Another engineering feature of most submarines, including the NR-1, are ballast tanks that can hold water or air. Find the ballast tanks on the diagram. By adding or withdrawing water or air, submarine operators can change the weight of the ballast tanks-and thus of the submarine as a whole. Adding water to the ballast tanks, for example, makes the submarine heavier, causing it to sink. Taking out the water and replacing it with air makes the submarine lighter, causing it to rise.

The NR-1 relies on nuclear power for all its systems, from propulsion to generating breathable oxygen for the crew. The small reactor on board uses nuclear fission to convert atomic energy to electrical and mechanical energy to run the ship's systems.

The NR-1's special tools allow it to move close to a seabed to collect samples and other data about the ocean's chemical, thermal, optical, biologic, and acoustic characteristics. Some NR-1 tools used for these missions include a side-looking sonar system, a bottom profiling sonar system, a depth profiling sonar system, a manipulator arm and work module, electronic still cameras, stereo imaging equipment, and viewing ports.

Sonar Systems

Sonar stands for SOund NAvigation Ranging. A sonar system uses sound waves to detect objects, create images of objects and structures, and measure distances. The NR-1's sonar system has a device called a transducer that emits bursts of sound waves. Each burst of sound waves that the transducer sends out travels through the water around the submarine, bounces off objects in the area, and then returns to the submarine, where it is detected by the transducer.

The sonar system's processing unit measures how long it takes for sound waves emitted by the transducer to return to the submarine. Based on that length of time, the sonar system computes the distance traveled by the sound waves-the distance between the submarine and the object. By analyzing many different returned sound waves (called echoes) that have bounced off different objects or different parts of the same object, the sonar system creates an image of objects in the submarine's path. The distance measurements also help the submarine operators navigate-so that they know where they are.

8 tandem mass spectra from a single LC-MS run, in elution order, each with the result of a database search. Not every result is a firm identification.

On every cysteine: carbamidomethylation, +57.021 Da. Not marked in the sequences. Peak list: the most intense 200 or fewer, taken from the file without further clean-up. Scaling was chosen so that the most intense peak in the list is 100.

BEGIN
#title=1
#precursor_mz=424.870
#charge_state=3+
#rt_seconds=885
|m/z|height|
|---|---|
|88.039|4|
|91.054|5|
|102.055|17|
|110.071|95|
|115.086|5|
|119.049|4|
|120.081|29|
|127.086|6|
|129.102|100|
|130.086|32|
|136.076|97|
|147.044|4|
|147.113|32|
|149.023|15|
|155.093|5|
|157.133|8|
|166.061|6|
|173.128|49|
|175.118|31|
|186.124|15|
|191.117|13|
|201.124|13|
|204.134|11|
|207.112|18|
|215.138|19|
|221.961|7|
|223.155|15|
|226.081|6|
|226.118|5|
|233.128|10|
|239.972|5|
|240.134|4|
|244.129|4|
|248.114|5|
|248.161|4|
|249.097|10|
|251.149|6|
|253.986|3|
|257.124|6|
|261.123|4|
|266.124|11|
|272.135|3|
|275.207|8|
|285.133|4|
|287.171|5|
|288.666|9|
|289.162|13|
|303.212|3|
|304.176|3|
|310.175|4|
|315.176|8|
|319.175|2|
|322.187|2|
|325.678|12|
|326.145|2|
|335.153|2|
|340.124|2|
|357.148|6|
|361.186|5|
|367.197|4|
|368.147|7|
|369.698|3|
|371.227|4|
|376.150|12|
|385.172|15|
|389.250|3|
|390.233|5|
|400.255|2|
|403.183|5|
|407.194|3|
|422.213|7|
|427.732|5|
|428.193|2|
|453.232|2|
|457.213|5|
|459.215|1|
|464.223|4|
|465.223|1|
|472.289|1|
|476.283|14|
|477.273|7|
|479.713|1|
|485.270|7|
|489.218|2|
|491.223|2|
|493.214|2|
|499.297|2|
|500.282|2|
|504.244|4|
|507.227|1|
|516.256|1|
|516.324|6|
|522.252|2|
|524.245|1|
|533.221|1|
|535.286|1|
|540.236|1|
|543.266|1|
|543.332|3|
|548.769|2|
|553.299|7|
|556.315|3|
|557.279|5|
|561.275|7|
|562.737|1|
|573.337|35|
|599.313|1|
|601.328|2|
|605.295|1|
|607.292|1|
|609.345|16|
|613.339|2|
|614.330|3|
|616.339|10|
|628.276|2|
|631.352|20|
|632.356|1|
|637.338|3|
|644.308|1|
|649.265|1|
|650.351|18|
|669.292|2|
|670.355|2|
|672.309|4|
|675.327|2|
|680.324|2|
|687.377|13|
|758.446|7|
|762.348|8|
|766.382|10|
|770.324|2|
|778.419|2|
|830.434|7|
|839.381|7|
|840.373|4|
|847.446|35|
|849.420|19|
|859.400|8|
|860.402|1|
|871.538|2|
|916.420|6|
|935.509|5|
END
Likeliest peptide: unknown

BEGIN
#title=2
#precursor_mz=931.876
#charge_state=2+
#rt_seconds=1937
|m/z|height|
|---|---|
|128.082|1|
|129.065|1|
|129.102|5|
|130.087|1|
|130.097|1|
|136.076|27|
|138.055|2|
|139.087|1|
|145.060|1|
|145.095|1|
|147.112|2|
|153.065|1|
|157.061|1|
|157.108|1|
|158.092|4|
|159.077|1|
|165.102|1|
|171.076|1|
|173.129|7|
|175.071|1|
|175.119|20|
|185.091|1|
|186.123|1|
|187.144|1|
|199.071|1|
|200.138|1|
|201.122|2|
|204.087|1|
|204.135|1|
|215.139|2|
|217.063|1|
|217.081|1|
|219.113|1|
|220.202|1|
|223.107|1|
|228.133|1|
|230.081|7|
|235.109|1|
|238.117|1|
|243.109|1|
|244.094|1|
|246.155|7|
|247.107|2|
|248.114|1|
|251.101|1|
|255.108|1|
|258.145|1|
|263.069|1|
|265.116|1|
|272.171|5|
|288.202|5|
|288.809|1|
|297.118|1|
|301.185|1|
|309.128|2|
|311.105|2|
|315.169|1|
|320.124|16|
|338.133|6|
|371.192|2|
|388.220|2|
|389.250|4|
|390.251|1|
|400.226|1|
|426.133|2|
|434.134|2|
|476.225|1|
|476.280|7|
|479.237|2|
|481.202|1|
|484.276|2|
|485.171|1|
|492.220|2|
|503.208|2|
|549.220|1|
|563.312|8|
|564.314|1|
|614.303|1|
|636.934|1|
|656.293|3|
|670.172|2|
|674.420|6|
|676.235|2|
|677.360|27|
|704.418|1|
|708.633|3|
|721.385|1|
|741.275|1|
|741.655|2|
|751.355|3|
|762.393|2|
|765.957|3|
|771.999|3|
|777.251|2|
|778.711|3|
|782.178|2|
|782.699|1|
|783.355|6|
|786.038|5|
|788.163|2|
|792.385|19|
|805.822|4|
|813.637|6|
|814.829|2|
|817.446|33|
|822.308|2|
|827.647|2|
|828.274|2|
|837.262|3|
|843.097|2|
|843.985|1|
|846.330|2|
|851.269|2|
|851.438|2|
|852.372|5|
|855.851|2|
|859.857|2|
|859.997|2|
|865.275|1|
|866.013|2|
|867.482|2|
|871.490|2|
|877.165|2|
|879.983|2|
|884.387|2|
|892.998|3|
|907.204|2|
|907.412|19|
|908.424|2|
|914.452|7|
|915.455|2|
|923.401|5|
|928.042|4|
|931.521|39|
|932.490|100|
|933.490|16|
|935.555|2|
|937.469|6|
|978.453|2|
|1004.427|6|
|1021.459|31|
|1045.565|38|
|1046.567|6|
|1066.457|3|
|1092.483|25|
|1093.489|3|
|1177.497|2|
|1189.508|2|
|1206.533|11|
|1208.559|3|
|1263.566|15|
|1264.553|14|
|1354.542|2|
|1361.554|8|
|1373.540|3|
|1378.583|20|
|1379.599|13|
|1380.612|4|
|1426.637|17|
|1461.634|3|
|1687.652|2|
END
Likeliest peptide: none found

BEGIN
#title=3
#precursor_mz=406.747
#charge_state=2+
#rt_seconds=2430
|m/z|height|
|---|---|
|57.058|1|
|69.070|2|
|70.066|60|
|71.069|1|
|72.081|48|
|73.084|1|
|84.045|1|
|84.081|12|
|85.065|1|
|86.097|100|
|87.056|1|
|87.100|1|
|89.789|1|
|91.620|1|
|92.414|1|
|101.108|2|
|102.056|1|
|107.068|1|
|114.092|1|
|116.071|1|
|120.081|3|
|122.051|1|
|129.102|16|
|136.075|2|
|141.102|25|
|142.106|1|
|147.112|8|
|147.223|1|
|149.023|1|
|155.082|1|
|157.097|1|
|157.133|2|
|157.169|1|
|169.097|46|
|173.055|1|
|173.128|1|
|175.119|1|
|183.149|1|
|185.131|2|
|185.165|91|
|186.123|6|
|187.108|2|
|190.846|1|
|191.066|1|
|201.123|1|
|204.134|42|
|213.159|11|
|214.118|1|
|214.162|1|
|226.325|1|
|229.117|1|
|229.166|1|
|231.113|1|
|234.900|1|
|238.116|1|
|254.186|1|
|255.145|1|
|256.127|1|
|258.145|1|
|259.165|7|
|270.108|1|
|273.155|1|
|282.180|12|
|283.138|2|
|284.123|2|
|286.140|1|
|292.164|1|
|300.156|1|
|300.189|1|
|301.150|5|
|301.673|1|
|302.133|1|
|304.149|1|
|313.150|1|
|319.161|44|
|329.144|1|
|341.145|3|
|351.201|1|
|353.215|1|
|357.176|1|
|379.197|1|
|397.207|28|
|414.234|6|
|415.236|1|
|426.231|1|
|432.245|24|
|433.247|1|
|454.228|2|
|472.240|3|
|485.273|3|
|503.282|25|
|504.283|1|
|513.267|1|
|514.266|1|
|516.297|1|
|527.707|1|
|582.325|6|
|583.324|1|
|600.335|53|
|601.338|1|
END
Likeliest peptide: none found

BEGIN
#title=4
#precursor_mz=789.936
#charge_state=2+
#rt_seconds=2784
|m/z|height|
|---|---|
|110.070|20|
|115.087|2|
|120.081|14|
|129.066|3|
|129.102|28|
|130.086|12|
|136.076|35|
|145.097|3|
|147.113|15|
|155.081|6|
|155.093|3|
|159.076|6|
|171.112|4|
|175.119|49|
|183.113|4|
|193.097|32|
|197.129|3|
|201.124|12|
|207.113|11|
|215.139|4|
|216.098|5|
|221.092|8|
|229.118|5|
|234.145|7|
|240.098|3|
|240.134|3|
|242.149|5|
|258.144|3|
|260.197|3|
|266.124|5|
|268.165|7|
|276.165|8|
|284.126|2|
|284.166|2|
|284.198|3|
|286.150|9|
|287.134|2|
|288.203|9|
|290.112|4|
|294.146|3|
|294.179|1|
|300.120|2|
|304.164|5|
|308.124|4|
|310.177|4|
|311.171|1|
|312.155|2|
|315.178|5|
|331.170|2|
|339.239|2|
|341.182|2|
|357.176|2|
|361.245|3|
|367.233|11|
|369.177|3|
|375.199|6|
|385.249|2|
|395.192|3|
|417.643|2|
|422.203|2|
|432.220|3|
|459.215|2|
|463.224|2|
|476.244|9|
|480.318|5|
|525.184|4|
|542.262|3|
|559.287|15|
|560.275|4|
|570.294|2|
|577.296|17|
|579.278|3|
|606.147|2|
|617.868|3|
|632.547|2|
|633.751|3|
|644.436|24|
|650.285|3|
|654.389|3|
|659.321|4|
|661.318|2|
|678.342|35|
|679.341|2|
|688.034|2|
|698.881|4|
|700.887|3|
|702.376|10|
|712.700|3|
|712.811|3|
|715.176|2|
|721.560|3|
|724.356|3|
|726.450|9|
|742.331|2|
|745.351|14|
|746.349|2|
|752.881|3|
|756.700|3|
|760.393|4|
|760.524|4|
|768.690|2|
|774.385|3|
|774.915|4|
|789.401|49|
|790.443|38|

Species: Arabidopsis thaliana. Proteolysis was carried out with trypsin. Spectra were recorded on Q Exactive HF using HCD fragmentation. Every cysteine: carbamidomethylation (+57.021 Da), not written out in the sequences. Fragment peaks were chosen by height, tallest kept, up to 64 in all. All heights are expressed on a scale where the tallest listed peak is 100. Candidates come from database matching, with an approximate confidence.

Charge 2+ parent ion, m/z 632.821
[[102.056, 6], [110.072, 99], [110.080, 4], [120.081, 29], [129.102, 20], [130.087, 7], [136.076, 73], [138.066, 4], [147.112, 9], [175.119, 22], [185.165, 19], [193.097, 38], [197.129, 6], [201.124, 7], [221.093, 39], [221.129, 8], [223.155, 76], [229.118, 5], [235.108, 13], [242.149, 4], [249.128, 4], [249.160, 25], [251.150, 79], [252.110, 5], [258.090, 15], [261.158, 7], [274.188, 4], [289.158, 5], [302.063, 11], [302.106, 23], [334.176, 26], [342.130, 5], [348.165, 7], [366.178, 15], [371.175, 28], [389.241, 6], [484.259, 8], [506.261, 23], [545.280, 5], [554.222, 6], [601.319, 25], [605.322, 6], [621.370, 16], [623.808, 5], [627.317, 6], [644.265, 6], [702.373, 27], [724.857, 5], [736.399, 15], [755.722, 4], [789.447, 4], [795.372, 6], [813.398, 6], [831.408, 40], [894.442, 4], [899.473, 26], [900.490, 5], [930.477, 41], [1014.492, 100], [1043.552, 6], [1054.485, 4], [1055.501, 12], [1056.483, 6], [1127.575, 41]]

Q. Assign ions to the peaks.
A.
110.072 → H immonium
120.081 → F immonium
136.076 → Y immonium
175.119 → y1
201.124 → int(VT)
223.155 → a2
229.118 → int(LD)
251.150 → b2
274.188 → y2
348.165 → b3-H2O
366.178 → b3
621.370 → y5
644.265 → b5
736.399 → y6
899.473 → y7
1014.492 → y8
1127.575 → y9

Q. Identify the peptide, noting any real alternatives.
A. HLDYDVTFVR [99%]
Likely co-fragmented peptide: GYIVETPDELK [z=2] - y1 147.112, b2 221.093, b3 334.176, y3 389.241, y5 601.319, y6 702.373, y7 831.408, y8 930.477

The NR-1 is equipped with three types of sonar:

During JASON Project research, Dr. Yoerger will demonstrate these techniques to the other researchers as well as to students.

Stereo Images

Stereo imaging is the process of creating a three-dimensional image of an area or object. How is this done? A scientist uses a camera to take many different pictures, each one from a slightly different angle. When the scientist views all these pictures through two eyepieces, a three- dimensional image appears. This gives the scientist a better sense of the depth and shape of the object being viewed, as well as the amount of space it occupies. This is very helpful in underwater studies, where the water often distorts visual images. Imagine what it would be like if everything you saw was flat (as in regular photographs) and you had no sense of depth!

Manipulator Arm and Work Module

The NR-1's manipulator arm is a robotic device that can pick up objects (samples) and deposit them in a basket called a work module. The work module is then carried to the surface so that researchers can handle and examine the samples. Find the manipulator arm and work module on the diagram of the NR-1. Why do you think these instruments would be useful for deep dives near the "Hump"?


Rainbow Line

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Gene Carl Feldman ( (301) 286-9428
Todd Carlo Viola, JASON Foundation for Education (
Revised: 30 Oct 1995